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Systems archetypes and their application

By Jorge Taborga

System archetypes are common and usually recurring patterns of behavior in organizations. These patterns almost always result in negative consequences.

System archetypes were first studied in the 1960s and 1970s by Jay Forrester, Dennis Meadows, Donella Meadows, and others in the nascent field of systems thinking.

In his popular 1990 book, “The Fifth Discipline: The Art and Practice of the Learning Organization,” author Peter Senge explored system archetypes and, along with Michael Goodman, Charles Kiefer, and Jenny Kemeny, documented the most common set of patterns of behavior in organizations that have a tendency of recurring. These systems-thinking researchers leveraged the annotations of John Sterman, a pioneer in system dynamics. The structures and graphical language of system dynamics allowed Senge and his colleges to document these common system archetypes and make them accessible to the average reader.

Eight system archetypes and their storylines

The eight most common system archetypes are:

  1. Fixes that fail—A solution is rapidly implemented to address the symptoms of an urgent problem. This quick fix sets into motion unintended consequences that are not evident at first but end up adding to the symptoms.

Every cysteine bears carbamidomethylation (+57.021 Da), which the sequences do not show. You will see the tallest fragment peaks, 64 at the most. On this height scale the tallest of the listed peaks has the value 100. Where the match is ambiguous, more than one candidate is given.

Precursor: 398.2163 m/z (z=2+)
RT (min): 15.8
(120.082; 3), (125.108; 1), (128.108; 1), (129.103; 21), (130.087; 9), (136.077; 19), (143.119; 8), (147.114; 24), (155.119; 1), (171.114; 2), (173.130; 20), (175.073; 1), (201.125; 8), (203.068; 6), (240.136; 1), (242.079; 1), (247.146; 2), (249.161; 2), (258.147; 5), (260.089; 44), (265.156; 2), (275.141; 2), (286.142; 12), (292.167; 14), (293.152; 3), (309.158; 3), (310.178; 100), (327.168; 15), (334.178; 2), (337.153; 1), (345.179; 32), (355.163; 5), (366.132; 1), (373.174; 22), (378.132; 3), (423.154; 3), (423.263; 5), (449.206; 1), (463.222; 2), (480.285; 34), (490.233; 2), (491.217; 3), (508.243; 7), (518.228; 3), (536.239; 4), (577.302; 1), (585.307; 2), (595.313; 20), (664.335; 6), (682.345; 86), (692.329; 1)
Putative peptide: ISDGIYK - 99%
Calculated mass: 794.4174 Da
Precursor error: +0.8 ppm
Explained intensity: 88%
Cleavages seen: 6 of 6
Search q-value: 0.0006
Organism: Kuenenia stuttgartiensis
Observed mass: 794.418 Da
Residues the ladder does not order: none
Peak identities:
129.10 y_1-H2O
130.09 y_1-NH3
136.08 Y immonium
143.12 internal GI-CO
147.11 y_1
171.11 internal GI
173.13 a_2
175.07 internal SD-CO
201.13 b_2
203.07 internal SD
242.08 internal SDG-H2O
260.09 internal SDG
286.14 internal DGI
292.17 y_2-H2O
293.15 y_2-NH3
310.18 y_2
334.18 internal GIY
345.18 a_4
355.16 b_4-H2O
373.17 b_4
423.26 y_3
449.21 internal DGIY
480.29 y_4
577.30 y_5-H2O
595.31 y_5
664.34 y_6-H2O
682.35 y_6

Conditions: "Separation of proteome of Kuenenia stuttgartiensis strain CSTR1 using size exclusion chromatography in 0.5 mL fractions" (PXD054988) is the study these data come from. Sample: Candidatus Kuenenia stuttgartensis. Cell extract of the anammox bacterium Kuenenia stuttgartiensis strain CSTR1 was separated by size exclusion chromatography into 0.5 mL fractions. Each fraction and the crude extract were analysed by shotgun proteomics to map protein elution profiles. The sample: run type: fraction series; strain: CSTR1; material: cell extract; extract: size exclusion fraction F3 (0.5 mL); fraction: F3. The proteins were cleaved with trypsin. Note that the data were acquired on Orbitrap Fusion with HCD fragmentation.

2. Shifting the burden—A problem symptom is addressed by a short-term and a fundamental solution. The short-term solution produces side effects affecting the fundamental solution. As this occurs, the system’s attention shifts to the short-term solution or to the side effects.
  3. Limits to success—A given effort initially generates positive performance. However, over time the effort reaches a constraint that slows down the overall performance no matter how much energy is applied.
  4. Drifting goals—As a gap between goal and actual performance is realized, the conscious decision is to lower the goal. The effect of this decision is a gradual decline in the system performance.
  5. Growth and underinvestment—Growth approaches a limit potentially avoidable with investments in capacity. However, a decision is made to not invest resulting in performance degradation, which results in the decline in demand validating the decision not to invest.
  6. Success to the successful—Two or more efforts compete for the same finite resources. The more successful effort gets a disproportionately larger allocation of the resources to the detriment of the others.
  7. Escalation—Parties take mutually threatening actions, which escalate their retaliation attempting to “one-up” each other.
  8. Tragedy of the commons—Multiple parties enjoying the benefits of a common resource do not pay attention to the effects they are having on the common resource. Eventually, this resource is exhausted resulting in the shutdown of the activities of all parties in the system.

The set of common system archetypes have their own unique causal storyline. This storyline is universal and can be applied to the understanding of individual manifestations inside organizations. For instance, the “systems that fail” archetype has the “squeaky wheel” as its main storyline. In this archetype, a quick fix is applied to a pain point (or “squeaky wheel”) to reduce its symptom and the “noise” generated by it. The storyline gets complicated when the unintended effects of the quick fix become consequential. These effects start to add to the problem symptoms making the quick fix less or totally ineffective.